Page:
The Department of Justice wants T-Mobil and Sprint to establish another wireless competitor with a dedicated network in order to win approval for their merger, per Bloomberg this week.

Why it matters: The story reveals key aspects of how regulators are thinking about the deal on which T-Mobile has bet its future growth.

  • The DOJ is reportedly leaning towards an analysis that finds that competition only exists in wireless when there are four competitors that each maintain their own network of coverage, rather than leasing one from another company.
  • The split is pronounced between DOJ’s approach, which by law focuses exclusively on how a merger will affect competition, and that of the FCC, which is already moving towards approving the Sprint/T-Mobile deal under its standard of whether a merger is in the “public interest.”
  • DOJ’s reported condition goes further than what T-Mobile and Sprint proposed to get FCC approval: selling off Sprint's Boost Mobile prepaid service. (Reuters reported on Thursday that Amazon is interested in buying the brand.)

A new competitor would need access to a credible brand, as well as access to wireless spectrum to build a network — although access to someone else's wireless network could be a stopgap until that was possible, Bloomberg notes.

Flashback: Previous regulators have drawn the line at moving from 4 to 3 wireless carriers.

The bottom line: If DOJ is serious about drawing that line again, then T-Mobile’s deal could be in trouble.

  • "I have a hard time seeing T-Mobile saying, ‘Well, that’s progress. I’ve strengthened my position in the marketplace but somebody has all these criteria so I’m still one of four,’” said Tom Wheeler, who was FCC chairman when regulators indicated to Sprint it shouldn't attempt a merger with T-Mobile.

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Where key GOP senators stand on replacing Ruth Bader Ginsburg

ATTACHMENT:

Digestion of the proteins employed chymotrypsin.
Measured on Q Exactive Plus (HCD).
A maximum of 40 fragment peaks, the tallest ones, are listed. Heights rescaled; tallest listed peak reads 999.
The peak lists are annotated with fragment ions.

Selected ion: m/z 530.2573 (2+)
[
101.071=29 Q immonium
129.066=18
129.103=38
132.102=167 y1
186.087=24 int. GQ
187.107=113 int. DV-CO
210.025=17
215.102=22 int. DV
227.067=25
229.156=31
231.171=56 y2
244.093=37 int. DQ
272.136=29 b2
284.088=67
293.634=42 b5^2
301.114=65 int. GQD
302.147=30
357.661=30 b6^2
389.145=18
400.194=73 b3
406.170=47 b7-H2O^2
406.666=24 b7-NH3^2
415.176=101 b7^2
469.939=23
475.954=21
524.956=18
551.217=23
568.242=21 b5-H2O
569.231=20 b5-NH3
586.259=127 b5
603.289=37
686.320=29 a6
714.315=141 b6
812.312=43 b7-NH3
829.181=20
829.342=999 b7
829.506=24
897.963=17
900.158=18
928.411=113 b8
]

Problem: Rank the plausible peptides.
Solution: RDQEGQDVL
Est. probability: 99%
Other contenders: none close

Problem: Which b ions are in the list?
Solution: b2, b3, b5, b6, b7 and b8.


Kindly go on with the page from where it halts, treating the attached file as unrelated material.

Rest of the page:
Senate Majority Leader Mitch McConnell talks to reporters on Capitol Hill last Thursday. Photo: Chip Somodevilla/Getty Images

With President Trump planning to nominate his third Supreme Court justice nominee this week, key Republican senators are indicating their stance on replacing the late Justice Ruth Bader Ginsburg with less than 50 days until Election Day.

The state of play: Senate Majority Leader Mitch McConnell (Ky.) has vowed that "Trump’s nominee will receive a vote on the floor of the United States Senate." Two GOP senators — Sen. Lisa Murkowski (R-Alaska) and Sen. Susan Collins (R-Maine) — have said they oppose holding a vote before the election, meaning that two more defections would force McConnell to delay until at least the lame-duck session of Congress.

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Biden to Senate GOP after RBG passing: "Please follow your conscience"

Joe Biden made a direct appeal to Senate Republicans in a speech addressing the passing of Supreme Court Justice Ruth Bader Ginsburg, urging them to "cool the flames that have been engulfing our country" by waiting to confirm her replacement until after the election.

The state of play: Senate Majority Leader Mitch McConnell said soon after the news of Ginsburg's death that President Trump's nominee would get a vote on the Senate floor.